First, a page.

These EAPs are available to the State of Georgia employees and are, by law, offered at no cost to the employee.
In addition to becoming protected for work absences to attend treatment, engaging in Employee Assistance Programs for addiction allows your manager a chance to understand your struggles better and demonstrate compassion and understanding. A supportive leader in management can make or break your work experience, showing the difference between a boss and a leader.
It was challenging to bring sensitive matters to management without fear of retaliation or ridicule in the past. Thankfully, we live in an age of newfound understanding that allows for leadership roles to express sensitivity, compassion, and respond appropriately to discrete requests.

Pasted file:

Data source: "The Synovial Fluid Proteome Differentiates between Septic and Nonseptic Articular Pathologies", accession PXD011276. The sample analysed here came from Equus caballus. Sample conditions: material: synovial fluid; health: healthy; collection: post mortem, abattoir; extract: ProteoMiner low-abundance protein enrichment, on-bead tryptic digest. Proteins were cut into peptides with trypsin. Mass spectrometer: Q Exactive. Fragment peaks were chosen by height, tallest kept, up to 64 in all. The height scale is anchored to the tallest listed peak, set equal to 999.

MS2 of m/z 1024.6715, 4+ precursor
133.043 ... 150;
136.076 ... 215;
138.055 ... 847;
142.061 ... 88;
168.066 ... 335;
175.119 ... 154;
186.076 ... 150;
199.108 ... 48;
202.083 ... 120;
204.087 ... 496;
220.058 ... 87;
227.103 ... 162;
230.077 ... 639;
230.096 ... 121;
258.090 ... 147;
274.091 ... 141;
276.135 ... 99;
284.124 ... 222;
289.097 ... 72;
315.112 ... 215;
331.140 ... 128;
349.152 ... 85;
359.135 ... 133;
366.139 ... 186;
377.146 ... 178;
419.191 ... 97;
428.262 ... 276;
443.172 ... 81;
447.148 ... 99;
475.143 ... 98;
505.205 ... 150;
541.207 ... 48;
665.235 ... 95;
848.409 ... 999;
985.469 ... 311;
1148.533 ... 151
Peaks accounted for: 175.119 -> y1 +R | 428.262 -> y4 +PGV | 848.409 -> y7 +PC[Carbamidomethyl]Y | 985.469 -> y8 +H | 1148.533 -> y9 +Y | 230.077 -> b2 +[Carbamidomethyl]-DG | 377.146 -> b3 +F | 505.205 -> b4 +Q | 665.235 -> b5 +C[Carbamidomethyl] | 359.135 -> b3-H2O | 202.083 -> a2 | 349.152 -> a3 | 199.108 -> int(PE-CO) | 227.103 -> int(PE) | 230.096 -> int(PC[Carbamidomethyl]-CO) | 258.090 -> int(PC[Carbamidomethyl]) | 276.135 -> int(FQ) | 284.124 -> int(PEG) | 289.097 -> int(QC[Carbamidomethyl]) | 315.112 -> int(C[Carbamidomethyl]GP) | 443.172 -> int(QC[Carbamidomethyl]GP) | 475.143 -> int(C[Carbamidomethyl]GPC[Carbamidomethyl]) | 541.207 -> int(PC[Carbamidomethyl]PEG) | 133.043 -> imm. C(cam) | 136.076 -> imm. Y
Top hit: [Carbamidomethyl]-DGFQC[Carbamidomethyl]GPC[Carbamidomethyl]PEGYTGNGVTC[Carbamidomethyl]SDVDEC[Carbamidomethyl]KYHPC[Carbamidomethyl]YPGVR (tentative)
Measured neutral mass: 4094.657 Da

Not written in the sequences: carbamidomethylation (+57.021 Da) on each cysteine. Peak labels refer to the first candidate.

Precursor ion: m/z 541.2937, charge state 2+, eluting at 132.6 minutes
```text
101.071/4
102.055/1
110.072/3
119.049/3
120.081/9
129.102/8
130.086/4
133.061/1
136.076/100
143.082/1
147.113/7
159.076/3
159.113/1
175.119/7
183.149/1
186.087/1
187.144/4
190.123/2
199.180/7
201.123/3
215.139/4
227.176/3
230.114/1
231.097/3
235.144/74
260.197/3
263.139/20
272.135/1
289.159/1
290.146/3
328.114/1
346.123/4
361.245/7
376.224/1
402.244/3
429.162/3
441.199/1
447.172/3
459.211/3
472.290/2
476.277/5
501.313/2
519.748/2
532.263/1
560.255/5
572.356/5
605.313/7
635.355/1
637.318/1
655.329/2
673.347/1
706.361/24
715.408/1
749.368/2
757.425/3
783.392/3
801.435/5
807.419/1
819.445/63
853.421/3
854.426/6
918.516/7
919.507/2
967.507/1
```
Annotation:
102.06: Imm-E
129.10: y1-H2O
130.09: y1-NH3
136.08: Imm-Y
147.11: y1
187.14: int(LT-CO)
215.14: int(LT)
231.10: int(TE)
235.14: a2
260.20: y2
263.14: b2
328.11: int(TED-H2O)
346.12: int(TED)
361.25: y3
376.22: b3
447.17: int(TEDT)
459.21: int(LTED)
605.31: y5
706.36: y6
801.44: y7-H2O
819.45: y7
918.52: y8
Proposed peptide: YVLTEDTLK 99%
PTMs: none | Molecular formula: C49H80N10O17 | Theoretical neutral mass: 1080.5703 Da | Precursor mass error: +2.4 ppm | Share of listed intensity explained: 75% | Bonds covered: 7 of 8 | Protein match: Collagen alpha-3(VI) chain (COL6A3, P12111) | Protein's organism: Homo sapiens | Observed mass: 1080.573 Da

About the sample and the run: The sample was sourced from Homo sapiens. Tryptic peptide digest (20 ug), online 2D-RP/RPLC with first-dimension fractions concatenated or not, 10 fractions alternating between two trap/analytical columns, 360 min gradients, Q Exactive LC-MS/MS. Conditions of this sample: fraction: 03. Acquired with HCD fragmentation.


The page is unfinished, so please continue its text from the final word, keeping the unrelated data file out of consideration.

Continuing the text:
EAPs for substance abuse or EAPs for addiction provides several avenues for physical health, well-being, emotional, mental health, addiction resources, referrals, and counseling. Talk with your manager and find out how many different ways that Employee Assistance Programs can begin to provide you with the help you need to get treatment started. Get the help that you deserve today. Contact our specialists and start on the road to recovery now.
Having a conversation with your manager
Initiating the Conversation